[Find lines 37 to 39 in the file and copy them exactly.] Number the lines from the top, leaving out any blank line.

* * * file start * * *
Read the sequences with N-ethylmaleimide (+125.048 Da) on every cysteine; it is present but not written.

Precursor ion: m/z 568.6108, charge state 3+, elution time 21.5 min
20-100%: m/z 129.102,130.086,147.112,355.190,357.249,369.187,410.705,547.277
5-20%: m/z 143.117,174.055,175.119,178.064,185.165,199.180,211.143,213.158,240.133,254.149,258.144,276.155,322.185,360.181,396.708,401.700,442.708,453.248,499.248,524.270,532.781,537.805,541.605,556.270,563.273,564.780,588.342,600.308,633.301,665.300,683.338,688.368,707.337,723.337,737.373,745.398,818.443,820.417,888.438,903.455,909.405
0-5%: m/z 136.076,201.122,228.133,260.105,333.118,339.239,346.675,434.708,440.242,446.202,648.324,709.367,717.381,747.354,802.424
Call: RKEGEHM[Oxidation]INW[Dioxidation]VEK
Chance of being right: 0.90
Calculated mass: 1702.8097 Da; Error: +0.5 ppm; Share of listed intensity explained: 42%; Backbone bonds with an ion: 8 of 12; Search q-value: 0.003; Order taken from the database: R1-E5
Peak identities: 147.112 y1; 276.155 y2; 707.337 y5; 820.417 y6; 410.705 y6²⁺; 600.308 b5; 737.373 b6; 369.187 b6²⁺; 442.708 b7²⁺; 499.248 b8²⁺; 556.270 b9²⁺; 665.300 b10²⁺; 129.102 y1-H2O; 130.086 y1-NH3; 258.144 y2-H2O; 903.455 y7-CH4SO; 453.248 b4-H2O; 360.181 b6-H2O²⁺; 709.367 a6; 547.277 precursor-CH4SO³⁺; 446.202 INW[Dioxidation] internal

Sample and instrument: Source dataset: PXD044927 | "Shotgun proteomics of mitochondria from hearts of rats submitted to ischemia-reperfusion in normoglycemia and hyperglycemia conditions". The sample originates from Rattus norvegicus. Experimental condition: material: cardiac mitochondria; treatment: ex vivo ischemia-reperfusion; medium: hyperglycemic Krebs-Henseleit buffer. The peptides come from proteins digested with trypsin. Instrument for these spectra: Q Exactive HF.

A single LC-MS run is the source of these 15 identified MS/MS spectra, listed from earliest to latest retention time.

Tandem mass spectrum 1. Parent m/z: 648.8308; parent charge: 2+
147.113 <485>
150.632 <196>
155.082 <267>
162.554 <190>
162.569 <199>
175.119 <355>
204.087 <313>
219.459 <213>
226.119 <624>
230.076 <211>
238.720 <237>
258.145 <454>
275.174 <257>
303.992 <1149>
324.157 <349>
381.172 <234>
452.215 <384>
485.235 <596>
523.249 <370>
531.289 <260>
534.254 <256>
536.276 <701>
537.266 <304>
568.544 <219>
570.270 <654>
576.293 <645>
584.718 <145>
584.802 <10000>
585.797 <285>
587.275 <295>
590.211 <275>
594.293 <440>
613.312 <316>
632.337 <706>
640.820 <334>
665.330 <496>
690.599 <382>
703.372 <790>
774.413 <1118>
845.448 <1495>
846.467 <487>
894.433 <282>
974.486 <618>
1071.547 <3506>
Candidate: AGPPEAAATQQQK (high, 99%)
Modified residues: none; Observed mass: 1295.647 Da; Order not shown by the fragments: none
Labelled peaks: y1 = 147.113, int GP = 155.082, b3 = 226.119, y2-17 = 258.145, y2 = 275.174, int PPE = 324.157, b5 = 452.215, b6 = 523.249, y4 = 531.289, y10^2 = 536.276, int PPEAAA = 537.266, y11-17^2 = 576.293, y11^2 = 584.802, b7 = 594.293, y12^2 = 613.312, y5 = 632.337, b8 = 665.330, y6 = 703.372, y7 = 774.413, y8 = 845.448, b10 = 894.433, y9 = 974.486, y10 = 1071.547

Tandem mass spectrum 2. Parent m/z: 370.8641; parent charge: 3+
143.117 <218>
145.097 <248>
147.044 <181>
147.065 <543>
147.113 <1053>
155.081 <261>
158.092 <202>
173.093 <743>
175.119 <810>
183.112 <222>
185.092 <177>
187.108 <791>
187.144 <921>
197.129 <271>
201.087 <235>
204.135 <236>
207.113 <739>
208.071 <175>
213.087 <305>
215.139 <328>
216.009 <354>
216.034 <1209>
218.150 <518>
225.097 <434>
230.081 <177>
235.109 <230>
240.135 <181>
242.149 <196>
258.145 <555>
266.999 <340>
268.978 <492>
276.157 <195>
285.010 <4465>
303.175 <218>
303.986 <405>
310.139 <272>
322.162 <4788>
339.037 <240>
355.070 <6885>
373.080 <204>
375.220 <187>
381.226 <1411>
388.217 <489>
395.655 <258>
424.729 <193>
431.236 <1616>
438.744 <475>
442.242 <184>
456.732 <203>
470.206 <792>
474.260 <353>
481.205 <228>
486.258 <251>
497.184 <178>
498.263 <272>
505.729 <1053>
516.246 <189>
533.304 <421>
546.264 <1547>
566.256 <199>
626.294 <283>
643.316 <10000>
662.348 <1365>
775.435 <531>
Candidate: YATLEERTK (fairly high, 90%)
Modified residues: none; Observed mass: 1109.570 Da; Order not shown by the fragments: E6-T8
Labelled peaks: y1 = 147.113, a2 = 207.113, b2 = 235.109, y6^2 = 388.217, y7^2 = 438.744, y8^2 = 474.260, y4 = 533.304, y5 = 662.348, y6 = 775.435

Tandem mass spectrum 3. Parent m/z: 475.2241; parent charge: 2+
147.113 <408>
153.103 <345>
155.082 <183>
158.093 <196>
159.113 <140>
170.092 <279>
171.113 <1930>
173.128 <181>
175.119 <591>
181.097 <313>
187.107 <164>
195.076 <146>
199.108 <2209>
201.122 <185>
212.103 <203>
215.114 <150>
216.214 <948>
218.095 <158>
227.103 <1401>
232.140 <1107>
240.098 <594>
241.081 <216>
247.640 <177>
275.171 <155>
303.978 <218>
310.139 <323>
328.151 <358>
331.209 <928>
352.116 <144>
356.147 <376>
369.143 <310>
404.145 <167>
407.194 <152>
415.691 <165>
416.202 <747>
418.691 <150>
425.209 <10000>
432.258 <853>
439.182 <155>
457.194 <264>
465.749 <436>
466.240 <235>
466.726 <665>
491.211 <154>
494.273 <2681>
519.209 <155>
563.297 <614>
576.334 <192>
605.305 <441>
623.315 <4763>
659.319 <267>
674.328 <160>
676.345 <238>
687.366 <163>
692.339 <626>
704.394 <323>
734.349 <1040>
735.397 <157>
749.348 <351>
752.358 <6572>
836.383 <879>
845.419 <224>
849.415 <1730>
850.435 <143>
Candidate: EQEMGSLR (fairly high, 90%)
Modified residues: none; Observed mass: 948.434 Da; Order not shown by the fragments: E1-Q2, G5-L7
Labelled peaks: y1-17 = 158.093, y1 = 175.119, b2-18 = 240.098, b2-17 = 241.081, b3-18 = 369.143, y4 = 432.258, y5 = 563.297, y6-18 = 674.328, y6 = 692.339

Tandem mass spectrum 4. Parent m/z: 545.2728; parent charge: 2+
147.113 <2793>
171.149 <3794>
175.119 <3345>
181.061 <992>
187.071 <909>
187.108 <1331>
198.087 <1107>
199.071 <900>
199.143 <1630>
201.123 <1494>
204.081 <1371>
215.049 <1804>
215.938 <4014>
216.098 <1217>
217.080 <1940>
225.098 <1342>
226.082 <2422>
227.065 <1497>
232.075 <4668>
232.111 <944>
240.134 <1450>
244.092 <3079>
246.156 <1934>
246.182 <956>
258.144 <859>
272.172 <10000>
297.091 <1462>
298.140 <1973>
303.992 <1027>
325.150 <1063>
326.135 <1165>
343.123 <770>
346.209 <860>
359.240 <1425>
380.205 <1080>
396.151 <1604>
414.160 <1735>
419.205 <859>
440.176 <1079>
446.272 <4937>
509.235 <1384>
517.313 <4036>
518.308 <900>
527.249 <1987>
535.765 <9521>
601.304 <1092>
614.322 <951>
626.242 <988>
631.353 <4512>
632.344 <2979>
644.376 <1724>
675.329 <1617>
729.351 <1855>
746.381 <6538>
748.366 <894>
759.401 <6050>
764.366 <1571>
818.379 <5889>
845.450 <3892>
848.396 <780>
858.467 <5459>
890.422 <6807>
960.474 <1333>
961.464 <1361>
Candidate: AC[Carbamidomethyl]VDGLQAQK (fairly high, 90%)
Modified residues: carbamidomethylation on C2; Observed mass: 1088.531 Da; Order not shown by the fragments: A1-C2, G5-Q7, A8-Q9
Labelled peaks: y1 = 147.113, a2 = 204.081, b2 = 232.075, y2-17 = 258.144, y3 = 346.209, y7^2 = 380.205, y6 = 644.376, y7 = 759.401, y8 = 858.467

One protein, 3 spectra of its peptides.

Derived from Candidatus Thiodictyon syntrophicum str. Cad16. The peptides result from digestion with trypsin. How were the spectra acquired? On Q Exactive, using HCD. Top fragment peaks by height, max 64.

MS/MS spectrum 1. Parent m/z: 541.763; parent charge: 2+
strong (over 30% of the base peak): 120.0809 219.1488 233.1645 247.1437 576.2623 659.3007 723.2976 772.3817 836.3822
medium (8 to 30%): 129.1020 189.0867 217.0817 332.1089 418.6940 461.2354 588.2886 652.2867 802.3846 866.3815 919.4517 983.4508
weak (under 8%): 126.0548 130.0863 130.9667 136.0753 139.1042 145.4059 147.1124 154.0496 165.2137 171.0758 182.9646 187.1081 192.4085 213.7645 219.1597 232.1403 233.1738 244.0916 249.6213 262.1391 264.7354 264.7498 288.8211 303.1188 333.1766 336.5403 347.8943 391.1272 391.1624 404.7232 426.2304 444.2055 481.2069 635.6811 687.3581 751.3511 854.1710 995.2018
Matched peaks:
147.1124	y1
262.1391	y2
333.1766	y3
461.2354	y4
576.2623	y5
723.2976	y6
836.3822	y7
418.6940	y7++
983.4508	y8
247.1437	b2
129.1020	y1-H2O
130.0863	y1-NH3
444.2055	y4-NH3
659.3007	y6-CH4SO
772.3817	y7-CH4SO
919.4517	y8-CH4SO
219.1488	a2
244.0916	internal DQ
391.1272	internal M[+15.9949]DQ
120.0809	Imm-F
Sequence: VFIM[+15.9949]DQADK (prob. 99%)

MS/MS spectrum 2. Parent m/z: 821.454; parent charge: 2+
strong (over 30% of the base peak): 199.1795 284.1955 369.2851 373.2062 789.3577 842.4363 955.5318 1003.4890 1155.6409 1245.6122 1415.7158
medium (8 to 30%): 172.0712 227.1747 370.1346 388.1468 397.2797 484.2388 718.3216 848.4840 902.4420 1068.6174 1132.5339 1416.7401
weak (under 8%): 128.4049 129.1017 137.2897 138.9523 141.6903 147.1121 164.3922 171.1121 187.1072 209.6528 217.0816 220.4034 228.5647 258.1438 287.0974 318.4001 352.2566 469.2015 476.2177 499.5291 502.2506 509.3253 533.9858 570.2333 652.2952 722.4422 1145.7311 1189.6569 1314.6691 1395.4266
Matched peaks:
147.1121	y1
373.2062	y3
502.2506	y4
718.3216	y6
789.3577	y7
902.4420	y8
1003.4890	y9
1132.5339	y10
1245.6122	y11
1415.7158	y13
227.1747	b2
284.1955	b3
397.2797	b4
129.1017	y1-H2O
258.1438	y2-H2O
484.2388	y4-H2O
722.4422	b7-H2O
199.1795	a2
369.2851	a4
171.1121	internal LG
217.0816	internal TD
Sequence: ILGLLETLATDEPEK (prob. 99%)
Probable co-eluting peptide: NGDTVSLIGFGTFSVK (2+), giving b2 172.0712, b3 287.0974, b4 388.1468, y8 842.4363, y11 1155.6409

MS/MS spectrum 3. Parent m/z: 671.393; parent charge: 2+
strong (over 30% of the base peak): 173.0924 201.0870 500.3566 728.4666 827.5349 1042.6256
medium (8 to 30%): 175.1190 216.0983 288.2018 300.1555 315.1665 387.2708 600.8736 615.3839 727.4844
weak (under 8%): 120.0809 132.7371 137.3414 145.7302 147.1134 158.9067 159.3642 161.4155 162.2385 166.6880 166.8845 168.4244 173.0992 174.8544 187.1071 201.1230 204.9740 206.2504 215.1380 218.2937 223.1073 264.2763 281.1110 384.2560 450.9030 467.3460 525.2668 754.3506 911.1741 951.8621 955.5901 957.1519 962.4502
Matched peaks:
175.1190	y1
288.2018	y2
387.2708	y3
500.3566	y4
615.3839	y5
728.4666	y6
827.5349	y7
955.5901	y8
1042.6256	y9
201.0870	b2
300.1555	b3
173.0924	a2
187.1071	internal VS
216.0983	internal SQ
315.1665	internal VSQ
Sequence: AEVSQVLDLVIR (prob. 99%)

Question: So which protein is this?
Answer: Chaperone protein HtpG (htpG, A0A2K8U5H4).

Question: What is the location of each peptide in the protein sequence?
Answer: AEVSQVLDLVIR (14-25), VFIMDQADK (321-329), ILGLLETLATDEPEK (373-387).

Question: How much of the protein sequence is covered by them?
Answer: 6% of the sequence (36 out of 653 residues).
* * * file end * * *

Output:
570.270 <654>
576.293 <645>
584.718 <145>